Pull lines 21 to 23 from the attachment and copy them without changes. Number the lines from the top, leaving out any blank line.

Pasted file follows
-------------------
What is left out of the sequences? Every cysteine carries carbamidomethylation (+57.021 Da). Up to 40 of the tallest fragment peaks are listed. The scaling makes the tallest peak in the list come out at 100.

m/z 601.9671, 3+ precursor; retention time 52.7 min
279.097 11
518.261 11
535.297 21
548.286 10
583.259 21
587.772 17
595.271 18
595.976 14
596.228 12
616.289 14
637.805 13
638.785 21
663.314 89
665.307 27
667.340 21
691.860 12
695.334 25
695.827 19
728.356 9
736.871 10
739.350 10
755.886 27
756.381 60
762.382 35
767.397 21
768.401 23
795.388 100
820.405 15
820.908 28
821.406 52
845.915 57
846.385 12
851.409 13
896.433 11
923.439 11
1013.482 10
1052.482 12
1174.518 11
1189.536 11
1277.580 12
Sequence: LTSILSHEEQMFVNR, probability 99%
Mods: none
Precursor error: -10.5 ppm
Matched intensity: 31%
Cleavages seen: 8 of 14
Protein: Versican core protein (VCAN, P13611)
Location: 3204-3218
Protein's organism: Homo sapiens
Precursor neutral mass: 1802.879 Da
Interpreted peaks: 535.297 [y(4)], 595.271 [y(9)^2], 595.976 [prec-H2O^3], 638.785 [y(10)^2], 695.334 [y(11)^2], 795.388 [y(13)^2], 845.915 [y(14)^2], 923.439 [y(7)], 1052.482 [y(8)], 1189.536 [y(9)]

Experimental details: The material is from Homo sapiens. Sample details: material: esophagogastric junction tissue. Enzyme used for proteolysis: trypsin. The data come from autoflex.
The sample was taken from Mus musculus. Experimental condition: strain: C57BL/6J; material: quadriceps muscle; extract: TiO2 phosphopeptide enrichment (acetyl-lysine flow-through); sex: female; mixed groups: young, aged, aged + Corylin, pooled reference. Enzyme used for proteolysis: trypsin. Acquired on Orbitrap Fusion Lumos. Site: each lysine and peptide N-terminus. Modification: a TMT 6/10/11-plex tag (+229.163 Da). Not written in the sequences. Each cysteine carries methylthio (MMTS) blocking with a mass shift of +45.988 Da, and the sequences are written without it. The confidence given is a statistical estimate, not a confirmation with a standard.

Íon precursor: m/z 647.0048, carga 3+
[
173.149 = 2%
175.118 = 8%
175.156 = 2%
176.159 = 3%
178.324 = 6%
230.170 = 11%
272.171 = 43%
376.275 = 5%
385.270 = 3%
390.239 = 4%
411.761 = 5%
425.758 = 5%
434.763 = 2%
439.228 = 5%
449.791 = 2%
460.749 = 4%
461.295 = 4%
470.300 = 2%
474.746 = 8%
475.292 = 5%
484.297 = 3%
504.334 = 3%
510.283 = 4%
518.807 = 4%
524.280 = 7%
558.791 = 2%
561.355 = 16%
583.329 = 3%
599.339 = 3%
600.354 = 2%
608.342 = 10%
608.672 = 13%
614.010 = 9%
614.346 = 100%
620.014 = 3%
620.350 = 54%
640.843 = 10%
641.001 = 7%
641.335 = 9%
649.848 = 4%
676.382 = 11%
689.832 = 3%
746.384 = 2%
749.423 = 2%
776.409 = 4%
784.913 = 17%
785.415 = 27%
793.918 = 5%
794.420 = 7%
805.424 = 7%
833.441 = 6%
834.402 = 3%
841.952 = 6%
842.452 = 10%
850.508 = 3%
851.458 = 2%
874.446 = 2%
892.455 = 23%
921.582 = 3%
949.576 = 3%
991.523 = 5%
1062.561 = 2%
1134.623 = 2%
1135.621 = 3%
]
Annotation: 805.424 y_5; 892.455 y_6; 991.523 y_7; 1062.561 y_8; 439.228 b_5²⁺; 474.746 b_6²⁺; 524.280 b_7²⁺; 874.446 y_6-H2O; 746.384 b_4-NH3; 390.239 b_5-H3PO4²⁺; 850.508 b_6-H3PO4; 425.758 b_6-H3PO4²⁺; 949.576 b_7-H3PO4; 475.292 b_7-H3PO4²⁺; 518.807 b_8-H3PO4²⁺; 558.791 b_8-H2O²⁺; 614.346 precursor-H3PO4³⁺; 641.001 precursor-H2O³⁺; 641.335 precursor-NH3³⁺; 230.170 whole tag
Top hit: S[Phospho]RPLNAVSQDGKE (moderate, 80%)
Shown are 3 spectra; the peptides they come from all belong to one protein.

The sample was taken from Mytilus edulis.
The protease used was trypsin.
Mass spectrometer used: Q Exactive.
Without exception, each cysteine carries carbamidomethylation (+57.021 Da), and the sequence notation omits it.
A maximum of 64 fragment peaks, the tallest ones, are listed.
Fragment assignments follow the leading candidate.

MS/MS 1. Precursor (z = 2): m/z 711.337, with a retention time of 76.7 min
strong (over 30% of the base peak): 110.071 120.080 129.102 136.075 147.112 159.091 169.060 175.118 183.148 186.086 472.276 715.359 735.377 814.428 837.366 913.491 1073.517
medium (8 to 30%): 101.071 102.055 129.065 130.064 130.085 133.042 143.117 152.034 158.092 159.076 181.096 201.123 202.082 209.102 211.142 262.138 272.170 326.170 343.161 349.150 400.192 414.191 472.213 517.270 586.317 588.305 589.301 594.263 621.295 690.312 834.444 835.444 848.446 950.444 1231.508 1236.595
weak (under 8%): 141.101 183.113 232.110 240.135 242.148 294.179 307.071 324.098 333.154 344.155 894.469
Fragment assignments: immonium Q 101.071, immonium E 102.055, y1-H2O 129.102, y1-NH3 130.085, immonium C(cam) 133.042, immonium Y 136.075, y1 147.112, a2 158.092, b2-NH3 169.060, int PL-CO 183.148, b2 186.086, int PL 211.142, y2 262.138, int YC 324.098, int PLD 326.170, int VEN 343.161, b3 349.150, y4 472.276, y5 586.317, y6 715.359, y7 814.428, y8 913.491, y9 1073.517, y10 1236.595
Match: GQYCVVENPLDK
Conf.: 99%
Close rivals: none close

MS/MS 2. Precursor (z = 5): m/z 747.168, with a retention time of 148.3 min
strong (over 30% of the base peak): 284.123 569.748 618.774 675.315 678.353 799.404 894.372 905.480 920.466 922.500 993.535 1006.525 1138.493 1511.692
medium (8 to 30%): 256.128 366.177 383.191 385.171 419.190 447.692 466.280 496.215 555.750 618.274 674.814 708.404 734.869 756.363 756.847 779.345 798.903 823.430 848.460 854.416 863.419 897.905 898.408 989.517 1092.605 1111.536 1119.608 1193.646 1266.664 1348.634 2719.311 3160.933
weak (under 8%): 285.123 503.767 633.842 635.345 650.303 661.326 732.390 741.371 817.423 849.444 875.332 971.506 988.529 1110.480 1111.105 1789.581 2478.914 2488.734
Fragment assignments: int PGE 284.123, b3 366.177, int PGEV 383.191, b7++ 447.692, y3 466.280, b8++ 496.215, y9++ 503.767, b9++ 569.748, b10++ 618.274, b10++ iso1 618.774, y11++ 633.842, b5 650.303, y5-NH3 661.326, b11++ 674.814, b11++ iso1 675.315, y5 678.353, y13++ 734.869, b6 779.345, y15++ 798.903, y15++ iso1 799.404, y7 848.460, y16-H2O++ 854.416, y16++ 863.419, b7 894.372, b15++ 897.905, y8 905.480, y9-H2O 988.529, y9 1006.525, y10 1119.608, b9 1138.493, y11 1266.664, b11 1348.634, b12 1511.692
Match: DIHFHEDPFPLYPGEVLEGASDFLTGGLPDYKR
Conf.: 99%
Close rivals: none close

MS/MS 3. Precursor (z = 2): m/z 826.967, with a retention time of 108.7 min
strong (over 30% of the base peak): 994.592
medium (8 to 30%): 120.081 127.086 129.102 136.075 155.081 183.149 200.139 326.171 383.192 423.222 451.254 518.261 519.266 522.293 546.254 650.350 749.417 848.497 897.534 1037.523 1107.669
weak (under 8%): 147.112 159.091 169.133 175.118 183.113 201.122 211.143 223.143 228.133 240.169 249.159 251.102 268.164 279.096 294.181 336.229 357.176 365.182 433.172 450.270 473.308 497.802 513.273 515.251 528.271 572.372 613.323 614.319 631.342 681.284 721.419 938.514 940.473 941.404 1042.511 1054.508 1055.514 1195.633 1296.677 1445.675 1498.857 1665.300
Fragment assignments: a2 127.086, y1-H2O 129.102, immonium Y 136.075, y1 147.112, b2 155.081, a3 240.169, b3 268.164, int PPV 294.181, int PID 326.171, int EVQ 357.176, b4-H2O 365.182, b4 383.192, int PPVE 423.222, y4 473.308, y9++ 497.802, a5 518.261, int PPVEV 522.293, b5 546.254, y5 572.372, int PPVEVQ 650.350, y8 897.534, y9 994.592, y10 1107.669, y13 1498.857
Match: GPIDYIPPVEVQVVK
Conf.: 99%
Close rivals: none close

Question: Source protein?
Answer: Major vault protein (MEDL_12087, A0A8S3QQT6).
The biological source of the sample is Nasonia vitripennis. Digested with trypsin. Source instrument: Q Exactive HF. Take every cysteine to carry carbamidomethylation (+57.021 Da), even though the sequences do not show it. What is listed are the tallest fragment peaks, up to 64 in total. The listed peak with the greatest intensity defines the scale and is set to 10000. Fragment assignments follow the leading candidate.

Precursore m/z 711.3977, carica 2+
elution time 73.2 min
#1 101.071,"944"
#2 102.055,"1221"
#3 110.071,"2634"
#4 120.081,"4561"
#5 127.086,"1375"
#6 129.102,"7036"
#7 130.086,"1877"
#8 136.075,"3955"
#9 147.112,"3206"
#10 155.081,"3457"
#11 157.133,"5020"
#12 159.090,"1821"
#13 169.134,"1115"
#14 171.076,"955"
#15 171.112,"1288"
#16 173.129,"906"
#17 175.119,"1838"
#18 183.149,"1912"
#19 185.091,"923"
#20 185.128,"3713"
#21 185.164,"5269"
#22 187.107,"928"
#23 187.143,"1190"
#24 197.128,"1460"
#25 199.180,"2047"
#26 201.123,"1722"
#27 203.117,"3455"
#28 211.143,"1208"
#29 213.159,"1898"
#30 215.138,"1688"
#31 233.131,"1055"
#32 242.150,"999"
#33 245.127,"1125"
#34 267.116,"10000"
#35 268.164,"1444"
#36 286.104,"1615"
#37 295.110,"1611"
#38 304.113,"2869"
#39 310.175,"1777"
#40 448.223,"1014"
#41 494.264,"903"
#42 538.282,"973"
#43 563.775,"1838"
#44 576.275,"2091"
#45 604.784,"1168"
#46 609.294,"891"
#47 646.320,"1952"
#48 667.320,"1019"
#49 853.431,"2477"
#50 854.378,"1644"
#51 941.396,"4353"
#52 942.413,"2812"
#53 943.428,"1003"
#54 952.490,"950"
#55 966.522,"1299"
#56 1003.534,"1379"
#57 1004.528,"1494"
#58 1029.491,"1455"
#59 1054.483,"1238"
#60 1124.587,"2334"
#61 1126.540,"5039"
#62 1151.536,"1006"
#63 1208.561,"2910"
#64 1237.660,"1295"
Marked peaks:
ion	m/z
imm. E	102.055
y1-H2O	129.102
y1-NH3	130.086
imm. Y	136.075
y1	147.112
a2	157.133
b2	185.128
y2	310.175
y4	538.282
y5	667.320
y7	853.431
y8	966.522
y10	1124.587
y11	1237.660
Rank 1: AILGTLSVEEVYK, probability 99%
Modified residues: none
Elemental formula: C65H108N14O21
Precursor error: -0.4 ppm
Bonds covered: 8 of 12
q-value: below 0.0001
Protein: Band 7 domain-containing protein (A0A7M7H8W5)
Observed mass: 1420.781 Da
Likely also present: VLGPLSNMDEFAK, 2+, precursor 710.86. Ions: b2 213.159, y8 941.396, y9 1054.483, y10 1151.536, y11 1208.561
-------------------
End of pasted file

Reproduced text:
728.356 9
736.871 10
739.350 10